Why Anti-Racism Will Fail

We take gross-out humor pretty seriously in my family. If there’s a comedy from recent years that pushes the boundaries of good taste, chances are we have seen it and quoted it to each other. So, when the graphic and puberty-focused Netflix comedy TV show Big Mouth premiered in 2017, it quickly became a family favorite. One of its characters who rings frighteningly is the Shame Wizard, who the website Bustle describes by saying “his sole purpose is to guilt-trip the show’s teen(-aged protagonists).”

In particular, there is one heartrending scene when Jessi, the lead female character, is mercilessly blaming herself for her parents’ divorce. The Shame Wizard piles right on, saying “…was it worth it, Jessi?” Then he really goes for the jugular, saying “Also, you should’ve been more aggressive volunteering for Hillary Clinton. If you’d made a few more phone calls…who knows?” I laughed painfully hard at that because I’ve thought the exact same thing to myself so many times the last two and a half years! It took the absurdity of a middle school student’s imaginary enemy torturing her with that to make me realize how much it was weighing me down.

And that’s where I think the Shame Wizard actually has something to tell us about the work of racial justice: this is a complicated topic and emotionally labor-intensive, and our shame, no matter how mercilessly it hounds us, is not particularly helpful in doing it well. Just as young Jessi’s guilt at not having done more to support Hillary was not helpful in her journey, much of the guilt and shame we each carry around regarding race and racism is not helpful on our journeys either. A shame-based approach is certainly not what anyone comes seeking in their spiritual community. But in some ways, unfortunately, such an approach has characterized our anti-racism work over the last 25 years as Unitarian Universalists.

Let me talk more specifically about what I mean when I say a shame-based approach to anti-racism work. Thandeka’s 1999 essay on “Why Anti-Racism Will Fail,” which we heard a reading from earlier, offers a condensed explanation for what anti-racism work in our movement looked like in the late 1990s. At the time, our program in this area was called the “Journey Toward Wholeness Path to Anti-Racism.” It came with a pamphlet and a workshop, which Thandeka read and attended, and then critiqued. She writes:

“As a result of (attending this workshop), I learned three things:

  • One. All whites in America are racists.
  • Two. No blacks in America are racist(s). They’re prejudiced just like everybody else, but they lack the power of institutional resources to force other racial groups to submit to their will. Thus they can’t be racist because racism in this conceptual scheme is defined as prejudice plus power.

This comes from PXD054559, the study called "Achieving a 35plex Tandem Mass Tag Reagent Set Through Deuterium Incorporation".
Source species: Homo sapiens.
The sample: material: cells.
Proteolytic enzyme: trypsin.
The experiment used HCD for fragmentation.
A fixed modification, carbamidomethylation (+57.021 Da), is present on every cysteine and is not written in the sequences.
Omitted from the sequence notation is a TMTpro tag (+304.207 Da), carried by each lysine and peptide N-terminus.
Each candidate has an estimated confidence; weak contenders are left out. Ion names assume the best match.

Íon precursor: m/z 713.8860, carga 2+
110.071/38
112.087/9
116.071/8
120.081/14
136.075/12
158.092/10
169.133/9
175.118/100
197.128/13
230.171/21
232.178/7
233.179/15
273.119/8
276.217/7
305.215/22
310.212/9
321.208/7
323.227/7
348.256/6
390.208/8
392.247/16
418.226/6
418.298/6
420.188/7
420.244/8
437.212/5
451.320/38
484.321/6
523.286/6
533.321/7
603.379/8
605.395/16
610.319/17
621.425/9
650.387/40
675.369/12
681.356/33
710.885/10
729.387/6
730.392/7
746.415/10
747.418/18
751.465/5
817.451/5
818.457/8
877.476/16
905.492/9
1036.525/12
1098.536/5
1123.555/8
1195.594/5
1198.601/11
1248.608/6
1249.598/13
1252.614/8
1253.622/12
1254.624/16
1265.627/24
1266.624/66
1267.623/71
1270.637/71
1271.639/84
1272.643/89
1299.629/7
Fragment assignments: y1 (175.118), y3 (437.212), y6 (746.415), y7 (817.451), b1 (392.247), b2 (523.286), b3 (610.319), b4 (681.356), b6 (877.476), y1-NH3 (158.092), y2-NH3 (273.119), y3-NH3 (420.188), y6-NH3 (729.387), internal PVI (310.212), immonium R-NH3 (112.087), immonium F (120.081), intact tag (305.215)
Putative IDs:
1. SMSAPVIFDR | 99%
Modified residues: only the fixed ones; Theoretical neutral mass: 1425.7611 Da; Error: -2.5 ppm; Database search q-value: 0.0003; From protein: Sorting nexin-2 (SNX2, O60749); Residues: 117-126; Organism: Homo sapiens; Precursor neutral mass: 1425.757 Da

• Three. Whites must be shown that they are racists and confess their racism.”

Based on her experience and her reading, Thandeka points out three basic problems with this approach, describing:

“First, they violate the first principle of our UU covenant together to actively affirm and promote the inherent worth and dignity of every person; Second, they make an erroneous assumption about the nature and structure of power in America; and third, they misinterpret actions resulting from feelings of shame and powerlessness as evidence of white racism.”

Do any of you remember reading the Journey Toward Wholeness materials or attending one of those workshops? They were hard to deal with! I was in high school and college while they were operating, and I remember feeling so frustrated and powerless as I absorbed this paradigm, it made me want to avoid anti-racism work in our movement. It was this weird tension of having grown up in a faith that taught me I was worthy, I was loved, but then at the same time was telling me that I, as a white person in America, was inherently a racist. I don’t entirely disagree with that point these days, but it was not a helpful entryway for me into the work of creating a more racially just faith movement. What could I possibly have to offer if I was a racist, and if I always would be? Being a good, white UU turned into a competition to see who could most thoroughly denounce themselves and their race. To see who could muster the most self-loathing, or the most disdain for the institutional racism embedded in our movement. It didn’t feel good, and it certainly didn’t feel like what I came to church for. It felt like we had betrayed the first Principle of Unitarian Universalism, and collectively turned the keys over the Shame Wizard.

Thandeka’s second critique is summed up in this morning’s reading: we treat this work as though all white people have substantial institutional power and control in our country, even though only a small, wealthy elite truly have that direct power and control. The rest of us white folks have negative privilege, the “privilege” of not having our left hands cut off, to use her analogy. Being told that you have privilege and power, when in fact you are simply less-severely harmed by the existing power structure, is frustrating and leads to despair. We do all have power to create change, but it’s not the direct influence that today’s wealthy elite have, or that our Boston Brahmin Unitarian ancestors had. So, shaming us for failing to effectively use power that we don’t actually have is again going to cause despair and demoralization.

Now, I think some of these critiques continue to be true of our anti-racism work as a movement today. It can still feel at times like we value denouncing ourselves more than we value effective work for positive change. I joked during a teach-in at my previous congregation that “we can never feel guilty enough,” but sometimes that feels like the reality of this work, like torturous, unceasing guilt is the only acceptable response for white folks to have to the realities of American racism.